Some of the skeptics are also the people with the most power to make a difference. Ignoring or denying the issue isn’t an option.
Almost 25 years ago, when our son was 12, he played soccer for a travel sports team whose games took the players and their families all over the D.C. metropolitan area. It was a big commitment of time, with games every weekend and endless hours in a minivan. But it was fun to watch the Falcons progress, and it was a bonding experience for many of the families. Friendships were formed and idiosyncrasies revealed.
One of the Falcon dads was Lamar Smith, a young congressman from Texas in his third term. Smith and his wife attended games regularly. They were well known and popular. So when, out of the blue, we learned that she had suddenly died -- at a young age -- we were stunned. As more information emerged, however, some of the parents became angry.
Rep. Smith and his wife were Christian Scientists who believed in faith and prayer instead of medical intervention. She was a “practitioner of the faith,” meaning that she helped others deal with illness through prayer. She died in a Christian Science hospice. Her husband’s office refused any comment on her death.
That sad story is worth retelling, because 25 years later the rejection of what most specialists consider settled science continues to define Lamar Smith’s life and career.
As chairman of the House Committee on Science, Space and Technology, the now-68-year-old congressman is a central figure on national climate policy. He is an unapologetic skeptic about global warming, one who has used his position to subpoena the records and personal emails of scientists in the federal scientific community who have provided increasingly dire warnings of the crisis. Smith is probably the most effective obstacle to creating a national response to climate change.
As with so many things these days, the feds are only one part of whatever response our nation can muster. There is no issue of this gravity whose solution could be more politically, technologically and economically complex. If global warming is anywhere near as threatening as we are being told -- and the most recent evidence indicates that it is even worse than that -- then any hope of an effective response must involve not just nations or central governments, but regions, provinces, states, cities, counties and every unit of government down to the neighborhood level. It also will not be confined to government, but must rely heavily on the private and nonprofit sectors.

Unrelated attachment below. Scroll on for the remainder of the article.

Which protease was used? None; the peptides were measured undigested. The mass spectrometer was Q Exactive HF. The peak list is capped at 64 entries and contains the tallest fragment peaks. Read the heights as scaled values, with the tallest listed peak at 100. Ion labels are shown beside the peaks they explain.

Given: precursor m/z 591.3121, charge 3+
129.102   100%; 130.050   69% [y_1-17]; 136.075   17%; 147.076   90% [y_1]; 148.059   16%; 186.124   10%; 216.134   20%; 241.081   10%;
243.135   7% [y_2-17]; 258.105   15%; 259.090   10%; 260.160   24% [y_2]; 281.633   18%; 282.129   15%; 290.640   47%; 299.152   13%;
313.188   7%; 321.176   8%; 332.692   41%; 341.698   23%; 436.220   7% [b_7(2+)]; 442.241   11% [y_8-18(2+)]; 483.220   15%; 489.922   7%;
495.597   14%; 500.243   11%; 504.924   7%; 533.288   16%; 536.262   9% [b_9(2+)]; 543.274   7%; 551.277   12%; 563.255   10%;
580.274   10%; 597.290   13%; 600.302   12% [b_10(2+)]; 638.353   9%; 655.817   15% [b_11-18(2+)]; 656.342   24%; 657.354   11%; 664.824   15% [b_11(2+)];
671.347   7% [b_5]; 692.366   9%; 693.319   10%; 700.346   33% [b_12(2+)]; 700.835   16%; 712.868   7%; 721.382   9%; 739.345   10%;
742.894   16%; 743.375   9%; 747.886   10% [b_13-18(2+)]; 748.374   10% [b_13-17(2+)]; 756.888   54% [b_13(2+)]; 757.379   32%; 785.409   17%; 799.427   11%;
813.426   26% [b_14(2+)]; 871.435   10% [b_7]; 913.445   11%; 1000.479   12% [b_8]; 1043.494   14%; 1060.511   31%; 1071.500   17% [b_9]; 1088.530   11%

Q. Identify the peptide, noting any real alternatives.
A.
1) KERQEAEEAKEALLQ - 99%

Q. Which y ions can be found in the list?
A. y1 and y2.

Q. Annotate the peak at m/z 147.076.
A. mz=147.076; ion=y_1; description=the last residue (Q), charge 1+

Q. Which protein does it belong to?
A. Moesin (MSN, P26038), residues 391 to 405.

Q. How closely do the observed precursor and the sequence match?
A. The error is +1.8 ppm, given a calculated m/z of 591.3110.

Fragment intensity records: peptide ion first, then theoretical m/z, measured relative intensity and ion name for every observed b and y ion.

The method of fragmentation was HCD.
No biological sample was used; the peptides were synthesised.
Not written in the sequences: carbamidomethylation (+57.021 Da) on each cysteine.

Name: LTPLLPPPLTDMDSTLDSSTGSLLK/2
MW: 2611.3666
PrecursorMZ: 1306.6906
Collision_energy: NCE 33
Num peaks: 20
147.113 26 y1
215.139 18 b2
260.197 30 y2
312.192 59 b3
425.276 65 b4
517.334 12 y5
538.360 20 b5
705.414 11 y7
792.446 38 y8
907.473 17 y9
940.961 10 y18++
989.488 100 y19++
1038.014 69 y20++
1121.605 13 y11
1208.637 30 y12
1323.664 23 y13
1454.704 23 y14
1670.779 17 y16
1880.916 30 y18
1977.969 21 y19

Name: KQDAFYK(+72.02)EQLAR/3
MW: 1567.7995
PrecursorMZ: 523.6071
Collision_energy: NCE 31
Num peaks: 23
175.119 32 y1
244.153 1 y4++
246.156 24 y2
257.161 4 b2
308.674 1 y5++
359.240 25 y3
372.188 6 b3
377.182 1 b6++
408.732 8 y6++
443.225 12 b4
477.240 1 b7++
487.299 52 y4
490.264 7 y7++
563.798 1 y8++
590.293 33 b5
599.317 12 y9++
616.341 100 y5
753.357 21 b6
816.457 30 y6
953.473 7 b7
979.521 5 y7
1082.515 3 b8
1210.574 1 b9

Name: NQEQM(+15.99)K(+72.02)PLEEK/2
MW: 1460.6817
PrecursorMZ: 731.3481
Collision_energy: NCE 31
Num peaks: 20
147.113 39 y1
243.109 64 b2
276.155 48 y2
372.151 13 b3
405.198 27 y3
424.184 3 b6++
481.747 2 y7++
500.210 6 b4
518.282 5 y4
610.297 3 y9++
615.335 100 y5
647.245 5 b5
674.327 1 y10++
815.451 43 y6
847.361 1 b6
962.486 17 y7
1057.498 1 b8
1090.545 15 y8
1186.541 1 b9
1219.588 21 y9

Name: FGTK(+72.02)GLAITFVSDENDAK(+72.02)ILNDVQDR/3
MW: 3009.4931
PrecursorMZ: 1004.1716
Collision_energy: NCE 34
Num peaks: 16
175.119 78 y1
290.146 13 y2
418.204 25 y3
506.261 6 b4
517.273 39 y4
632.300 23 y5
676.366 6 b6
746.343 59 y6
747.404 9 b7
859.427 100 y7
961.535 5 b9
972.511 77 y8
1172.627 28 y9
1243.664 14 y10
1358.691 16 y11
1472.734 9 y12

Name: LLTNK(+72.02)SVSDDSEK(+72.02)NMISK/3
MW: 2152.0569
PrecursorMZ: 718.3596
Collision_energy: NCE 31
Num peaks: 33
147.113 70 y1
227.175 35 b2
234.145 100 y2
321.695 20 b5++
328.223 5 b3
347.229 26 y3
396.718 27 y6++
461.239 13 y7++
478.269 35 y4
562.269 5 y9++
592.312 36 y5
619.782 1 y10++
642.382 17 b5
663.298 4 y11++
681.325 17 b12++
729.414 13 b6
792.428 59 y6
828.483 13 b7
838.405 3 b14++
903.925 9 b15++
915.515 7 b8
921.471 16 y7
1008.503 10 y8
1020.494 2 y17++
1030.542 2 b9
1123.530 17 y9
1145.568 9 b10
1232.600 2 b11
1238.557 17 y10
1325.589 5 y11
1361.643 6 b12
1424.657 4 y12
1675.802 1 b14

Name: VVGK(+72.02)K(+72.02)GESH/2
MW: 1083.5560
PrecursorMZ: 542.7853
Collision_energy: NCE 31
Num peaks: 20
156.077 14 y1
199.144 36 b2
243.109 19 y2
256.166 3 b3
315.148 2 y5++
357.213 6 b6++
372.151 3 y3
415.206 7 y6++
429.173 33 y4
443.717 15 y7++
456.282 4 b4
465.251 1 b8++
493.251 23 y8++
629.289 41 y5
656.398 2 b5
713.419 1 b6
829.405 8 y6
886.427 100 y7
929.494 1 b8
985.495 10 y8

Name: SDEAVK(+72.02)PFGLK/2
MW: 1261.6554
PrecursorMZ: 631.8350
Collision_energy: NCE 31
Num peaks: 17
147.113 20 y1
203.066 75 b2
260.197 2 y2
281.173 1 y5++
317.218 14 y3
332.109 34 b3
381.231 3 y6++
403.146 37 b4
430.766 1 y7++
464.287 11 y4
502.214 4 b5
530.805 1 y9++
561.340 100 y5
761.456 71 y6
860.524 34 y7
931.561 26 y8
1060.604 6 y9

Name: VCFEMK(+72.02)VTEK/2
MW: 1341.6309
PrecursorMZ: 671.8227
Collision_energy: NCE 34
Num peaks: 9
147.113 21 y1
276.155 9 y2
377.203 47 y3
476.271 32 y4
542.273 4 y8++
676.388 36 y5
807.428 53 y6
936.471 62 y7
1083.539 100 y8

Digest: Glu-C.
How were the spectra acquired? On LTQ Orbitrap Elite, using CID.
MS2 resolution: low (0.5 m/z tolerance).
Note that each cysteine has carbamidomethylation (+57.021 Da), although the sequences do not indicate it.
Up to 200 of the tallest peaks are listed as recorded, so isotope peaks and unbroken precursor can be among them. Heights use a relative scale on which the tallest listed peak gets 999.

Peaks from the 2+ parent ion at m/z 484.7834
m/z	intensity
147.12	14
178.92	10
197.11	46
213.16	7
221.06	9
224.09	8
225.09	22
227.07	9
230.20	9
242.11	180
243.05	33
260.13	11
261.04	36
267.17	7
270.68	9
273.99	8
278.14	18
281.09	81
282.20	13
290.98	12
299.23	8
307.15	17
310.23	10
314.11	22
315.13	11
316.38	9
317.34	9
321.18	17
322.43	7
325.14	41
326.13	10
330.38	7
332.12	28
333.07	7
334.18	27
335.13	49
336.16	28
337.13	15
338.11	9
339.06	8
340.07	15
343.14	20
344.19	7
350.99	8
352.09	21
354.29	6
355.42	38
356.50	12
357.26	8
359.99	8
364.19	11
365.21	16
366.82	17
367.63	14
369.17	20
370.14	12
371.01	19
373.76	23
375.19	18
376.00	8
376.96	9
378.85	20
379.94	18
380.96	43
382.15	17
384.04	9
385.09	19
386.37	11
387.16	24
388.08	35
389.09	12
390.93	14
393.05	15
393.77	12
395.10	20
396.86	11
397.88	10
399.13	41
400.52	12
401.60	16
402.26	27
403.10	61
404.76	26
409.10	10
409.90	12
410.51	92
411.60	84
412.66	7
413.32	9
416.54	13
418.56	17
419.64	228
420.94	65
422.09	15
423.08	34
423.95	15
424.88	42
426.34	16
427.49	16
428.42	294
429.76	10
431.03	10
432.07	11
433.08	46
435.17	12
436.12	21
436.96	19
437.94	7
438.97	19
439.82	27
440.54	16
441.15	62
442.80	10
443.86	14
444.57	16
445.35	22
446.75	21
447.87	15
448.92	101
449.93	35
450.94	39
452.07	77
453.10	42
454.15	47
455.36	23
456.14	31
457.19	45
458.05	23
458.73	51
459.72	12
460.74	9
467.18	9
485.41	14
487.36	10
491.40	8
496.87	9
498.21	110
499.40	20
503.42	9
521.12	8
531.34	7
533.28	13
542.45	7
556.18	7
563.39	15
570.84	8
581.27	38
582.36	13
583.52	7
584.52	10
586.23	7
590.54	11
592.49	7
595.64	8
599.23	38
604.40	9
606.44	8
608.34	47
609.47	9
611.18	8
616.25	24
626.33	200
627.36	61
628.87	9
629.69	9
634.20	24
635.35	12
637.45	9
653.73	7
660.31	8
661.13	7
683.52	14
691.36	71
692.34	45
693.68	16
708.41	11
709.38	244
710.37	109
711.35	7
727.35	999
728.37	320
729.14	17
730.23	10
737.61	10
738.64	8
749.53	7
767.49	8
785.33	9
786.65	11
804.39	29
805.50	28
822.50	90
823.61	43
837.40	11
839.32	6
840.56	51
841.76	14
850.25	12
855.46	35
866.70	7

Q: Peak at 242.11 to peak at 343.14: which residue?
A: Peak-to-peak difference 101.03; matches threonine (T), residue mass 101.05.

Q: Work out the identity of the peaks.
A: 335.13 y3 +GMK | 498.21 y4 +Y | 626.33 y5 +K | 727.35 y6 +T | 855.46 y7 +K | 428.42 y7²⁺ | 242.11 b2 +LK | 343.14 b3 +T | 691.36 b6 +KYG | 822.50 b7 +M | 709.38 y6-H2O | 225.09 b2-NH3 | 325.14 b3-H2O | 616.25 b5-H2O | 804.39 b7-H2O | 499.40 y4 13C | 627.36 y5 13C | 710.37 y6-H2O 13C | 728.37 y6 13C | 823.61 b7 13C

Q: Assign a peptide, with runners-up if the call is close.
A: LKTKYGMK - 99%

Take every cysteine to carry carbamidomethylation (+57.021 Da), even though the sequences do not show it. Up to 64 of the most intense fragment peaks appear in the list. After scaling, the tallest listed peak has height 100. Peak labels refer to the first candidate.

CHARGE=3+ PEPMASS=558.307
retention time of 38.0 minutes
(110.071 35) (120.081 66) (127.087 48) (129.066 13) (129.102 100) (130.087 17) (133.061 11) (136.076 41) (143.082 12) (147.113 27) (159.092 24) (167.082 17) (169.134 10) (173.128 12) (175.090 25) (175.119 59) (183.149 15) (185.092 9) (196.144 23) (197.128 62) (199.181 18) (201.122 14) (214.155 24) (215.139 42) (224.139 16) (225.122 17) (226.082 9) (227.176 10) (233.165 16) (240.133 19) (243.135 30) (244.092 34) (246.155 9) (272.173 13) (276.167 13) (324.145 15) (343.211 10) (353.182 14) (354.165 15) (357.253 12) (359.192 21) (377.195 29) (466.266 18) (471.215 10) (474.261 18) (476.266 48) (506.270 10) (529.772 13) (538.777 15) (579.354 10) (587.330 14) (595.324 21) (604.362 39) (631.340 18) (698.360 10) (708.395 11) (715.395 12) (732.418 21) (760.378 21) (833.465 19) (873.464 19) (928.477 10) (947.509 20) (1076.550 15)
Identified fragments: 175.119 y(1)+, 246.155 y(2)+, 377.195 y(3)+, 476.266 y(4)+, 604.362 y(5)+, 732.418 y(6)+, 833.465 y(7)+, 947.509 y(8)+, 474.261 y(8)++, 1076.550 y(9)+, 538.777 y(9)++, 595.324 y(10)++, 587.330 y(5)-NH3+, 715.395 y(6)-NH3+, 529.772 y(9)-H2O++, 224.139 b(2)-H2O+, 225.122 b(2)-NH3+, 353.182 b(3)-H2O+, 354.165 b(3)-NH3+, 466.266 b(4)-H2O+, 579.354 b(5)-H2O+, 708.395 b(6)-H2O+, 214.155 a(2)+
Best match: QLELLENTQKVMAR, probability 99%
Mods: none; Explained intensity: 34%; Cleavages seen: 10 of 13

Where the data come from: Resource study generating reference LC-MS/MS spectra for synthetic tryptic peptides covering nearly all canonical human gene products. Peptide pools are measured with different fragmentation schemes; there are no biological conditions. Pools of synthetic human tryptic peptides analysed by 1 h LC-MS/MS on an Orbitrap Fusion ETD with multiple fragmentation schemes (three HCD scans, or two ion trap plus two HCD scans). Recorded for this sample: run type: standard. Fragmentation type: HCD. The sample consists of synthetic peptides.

The highly publicized international agreement on climate change achieved in Paris at the end of last year, widely described as more aspirational than realistic, still marked a turning point in efforts to secure the cooperation of 187 countries. Even if there is no real mechanism for enforcement, it will be hard for the major players -- the U.S., China and Europe -- to ignore their commitment. Last summer, the Obama administration underlined its own determination to act with the announcement of its Clean Power Plan, which takes direct aim at coal-fired power plants, requiring states to cut carbon pollution by almost a third within the next 15 years.
It will be up to the states to devise their own plans for complying with the new rules -- if they are allowed to take effect. Even before the administration’s initiative was announced, Senate Majority Leader Mitch McConnell of Kentucky wrote all 50 governors asking them to ignore it. By the time it was released, 14 states already had filed suit to block it. A federal appeals court ruled against the state challenge in January, but the program remains on hold pending further court action.
So the federal government is no sure bet. Some states, like California, will be pathfinders, others obstacles. Localities, as usual, offer sparks of innovation. But hope is not confined to the public sector: Both in the corporate and financial communities, major players are peeling away from the ranks of deniers. Exxon Mobil executives have made it clear they believe the threat is real and that the best solution would be a well-crafted carbon tax. Google, BP, Facebook, Yahoo and Northrop Grumman have parted ways with the American Legislative Exchange Council, the powerful state-level corporate lobby that opposes environmental action. General Mills pledged to cut carbon emissions from its supply chain by 28 percent in the next decade. Indeed, it appears that corporations and the people who finance them want to invest in the future. 2015 set a new record for global investment in alternative energy, at a time when fossil fuel prices were sagging.
This past year was our country’s warmest on record, surpassing last year’s mark. It’s a record that we must try to stop breaking, Lamar Smith’s continued denial notwithstanding.
This article was originally published on Governing.